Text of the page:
So one of our readers asked us this question the other day: In Smedley Butler’s famous essay “War is a Racket”, he asserts that 21,000 new millionaires and billionaires were made over the course of WWI. Is this true and can we accurately attribute it to the war?
When I saw the question I thought that it would most likely be that Smedley Butler got that figure from income tax returns. Sure enough, the sentence following the mention of “21,000 new millionaires and billionaires” clearly states that that was how “many admitted their huge blood gains in their income tax returns”.
So Butler’s figure comes from data that isn’t limited to what you might think of as war profiteers. Rather, the data set is all Americans that filed income taxes. Butler calls this wealth accumulation “blood gains” but much of even the increased trade with the combatants would have been food and raw materials or other goods, with munitions being only a portion of it.
Butler’s thesis is attempting to establish the motive that the elites intend to push countries into wars because they profit from them. However, what Butler’s statistic actually shows is not that revealing, but is something that many economists have known for a long time: government spending boosts economies. If you took all the fighting, killing, destruction, oppression, hate, and sorrow out of warfare, all that would be left is massive government employment and spending. The military pays its soldiers wages and its supplier’s invoices, and in turn, those soldiers and suppliers then have money to spend on goods and services, and that money spent goes into someone else’s pocket, and then into someone else’s, and so and and so forth. This is the multiplier effect of government spending. A dollar spent by the government, generates more than one dollars worth of economic activity beyond the direct initial payment.
In WWI, the US spent the majority of the war on the sidelines, exporting goods and lending money to friendly nations that were embroiled in the conflict. Even after joining the war, it was never exposed to the destruction that befell Germany, France, Russia, Austria, and other countries where the war was fought on their soil. So the impact of the war on the US economically was actually quite favorable. Not only did US businesses benefit from US military spending, but also in trade with other nation’s whose governments spent heavily in their war efforts.
Of course, you don’t actually need a war to get that kind of economic stimulus, just look at the US’s modern military spending. In 2009, US domestic defense spending was 3.8% of GDP. In not one of the 50 states is defense spending less than 1% of the state GDP. In many congressional districts, the economy lives or dies by the defense jobs that their congressman protects from budget cuts. Obviously national security, preparedness, and relative power are all motivations for US defense spending, but I’m not sure what portion of the real reasoning are those and what portion of it is just a massive jobs program.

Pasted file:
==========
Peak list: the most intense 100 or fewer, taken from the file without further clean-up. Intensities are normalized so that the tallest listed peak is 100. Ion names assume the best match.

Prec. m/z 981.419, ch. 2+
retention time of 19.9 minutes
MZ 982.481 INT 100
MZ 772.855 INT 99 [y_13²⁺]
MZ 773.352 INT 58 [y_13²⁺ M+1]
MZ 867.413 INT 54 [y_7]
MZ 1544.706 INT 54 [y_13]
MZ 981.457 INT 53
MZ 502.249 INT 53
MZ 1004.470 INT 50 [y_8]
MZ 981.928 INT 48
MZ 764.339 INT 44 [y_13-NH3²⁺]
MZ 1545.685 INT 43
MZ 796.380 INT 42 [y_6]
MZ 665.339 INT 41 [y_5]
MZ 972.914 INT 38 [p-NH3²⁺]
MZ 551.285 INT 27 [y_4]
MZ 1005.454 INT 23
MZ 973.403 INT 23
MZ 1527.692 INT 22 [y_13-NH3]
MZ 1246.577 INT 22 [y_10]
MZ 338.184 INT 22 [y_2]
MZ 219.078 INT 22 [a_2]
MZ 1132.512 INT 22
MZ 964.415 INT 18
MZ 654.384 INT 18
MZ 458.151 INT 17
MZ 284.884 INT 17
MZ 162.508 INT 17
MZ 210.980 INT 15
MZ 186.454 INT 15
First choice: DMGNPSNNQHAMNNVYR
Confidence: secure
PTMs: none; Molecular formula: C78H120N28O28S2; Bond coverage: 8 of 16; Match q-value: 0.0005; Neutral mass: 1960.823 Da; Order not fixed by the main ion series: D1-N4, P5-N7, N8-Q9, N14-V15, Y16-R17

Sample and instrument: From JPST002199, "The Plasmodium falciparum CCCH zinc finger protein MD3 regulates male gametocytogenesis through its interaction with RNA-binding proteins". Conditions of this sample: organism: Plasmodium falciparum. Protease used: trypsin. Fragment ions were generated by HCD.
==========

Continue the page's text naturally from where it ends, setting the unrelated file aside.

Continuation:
You could look up the “Goulash Barons”, (also known as “Minute Millionaires”) in Denmark during WWI. Denmark, as a neutral nation state that experienced a raging economic boom during WWI due to food supply agreements with both sides of the war. “Goulash Barons” were typically seen as “nouveau riche” and looked down upon by the established upper class. To try and visualize the actual magnitude of the economic boom: The number of factories that produced canned meat products exploded from a mere 21 to 148 over the course of the war, which was in response to an export demand 50 times higher than pre-WWI.
The Goulash in question was often made of the least valuable pig meat, entrails, tendons, behinds, legs and faces etc. And was pretty much made at lowest possible cost for highest possible profits. Ultimately Denmark earned the nickname “Germany and England’s Breadbasket.” Danish supply missions did end up costing 275 Danish ships, and 722 sailor fatalities. Many did manage to acquire a considerable wealth, although some of the more prominent “Barons”, like Harald Skovby Plum, ultimately backed the wrong buyer, in his case: the Tzar´s Armies in Russia, and consequently went bankrupt due to the Russian Revolution. He ultimately ended up killing himself in 1929.
After the war the “Goulash Barons” were openly frowned upon, being seen as little but two-faced profiteers of other’s misery. Today, you can find such relics for sale on Ebay as memorabilia plates with rude caricatures of “Goulash Barons”, and other such nick-nacks. If anything, the Danish profiteering off of WWI can serve as a supportive claim of Mr. Butler´s essay, and although it may not have been a “racket”, (racket sounding so subjectively derogative), the war certainly proved to be an immensely lucrative business opportunity for equally opportunistic businessmen.